Nebraska dog breeder appears in court and faces deadline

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OMAHA, Neb. (WOWT) – A controversial dog breeder is appearing in court, not for negligence, but for failing to obtain a license. However, the issue goes beyond regulation.

Pet Rescue volunteers are concerned about the welfare of many dogs.

Flying High Aussies must reduce their numbers or breeder Megan Mahlin could face jail time on 11 counts of operating a kennel without a zoning permit.

“If I can find enough sitter houses, people interested in keeping a dog intact for me until you need to use him for breeding, and he would have visits with me,” Mahlin said.

But not before Mahlin paid a $2,500 fine to the state’s AG department and his breeder’s license was reinstated.

If enough guardian homes can be found, the owner of Flying High Aussies says she will only have four dogs left by this weekend and all others must be moved to suitable homes.

“They won’t be returned, and the sheriff’s office knows dogs won’t be returned to a place that doesn’t follow the law,” Madison County attorney Joe Smith said.

The Flying High Aussies owner says she has seven dogs left on the rental property.

“The dogs are in good condition as you can see. no one is hungry, their hair is not tangled, they are a bit muddy from playing in their pool,” Mahlin said.

But members of a Fremont pet shelter disagree.

“The sheriff says they’re not starving, they don’t look skinny, they’re not sick, which doesn’t mean they’re well cared for,” Kathy said. Robertson.

Claiming that the messy farmhouse looked abandoned with no sign of food or water.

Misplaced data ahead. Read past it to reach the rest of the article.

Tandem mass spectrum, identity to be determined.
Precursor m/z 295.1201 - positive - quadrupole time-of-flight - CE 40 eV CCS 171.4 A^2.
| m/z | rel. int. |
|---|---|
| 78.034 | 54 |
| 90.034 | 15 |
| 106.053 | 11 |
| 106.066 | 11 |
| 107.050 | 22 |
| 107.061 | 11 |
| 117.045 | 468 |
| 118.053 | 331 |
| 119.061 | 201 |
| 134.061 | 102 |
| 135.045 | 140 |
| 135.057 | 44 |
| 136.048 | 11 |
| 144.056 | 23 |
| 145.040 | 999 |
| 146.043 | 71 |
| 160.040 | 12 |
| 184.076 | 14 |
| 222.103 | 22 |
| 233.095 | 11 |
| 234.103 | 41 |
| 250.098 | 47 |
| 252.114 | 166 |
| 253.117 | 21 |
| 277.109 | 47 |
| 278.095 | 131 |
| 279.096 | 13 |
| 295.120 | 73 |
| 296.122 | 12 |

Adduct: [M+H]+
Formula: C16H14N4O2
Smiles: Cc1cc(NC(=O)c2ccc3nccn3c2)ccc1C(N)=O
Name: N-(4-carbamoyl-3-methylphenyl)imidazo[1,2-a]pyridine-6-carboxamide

“She’s dehydrated,” the rescuer said.

Rescuers took in a female dog and her new litter of six puppies.

“She can call it what she wants, but we recently rescued them to get them the veterinary care they needed,” said Rae Tuff of Grants Wishes Rescue.

Rescuers say they were saving the dogs.

“They weren’t saving the dogs. If they were rescuing the dogs, there should be some sort of rescue clearance since there was none,” Mahlin said.

But Mahlin learns that the county attorney won’t order the dogs back.

“They won’t let me collect them until I’m zoning compliant,” Mahlin said.

The owner of Flying High Aussies promises to become a breeder again after meeting all the requirements. But members of a pet shelter will be on high alert not to harass but literally to protect future generations of dogs bred for sale.

“All of his dogs need to find forever homes,” Robertson said.

The dog breeder has another hearing this week so the county attorney can assess his progress in reducing the number of dogs at the kennel.

Since the start of our investigation, approximately 18 dogs have been purchased or removed by volunteer rescuers.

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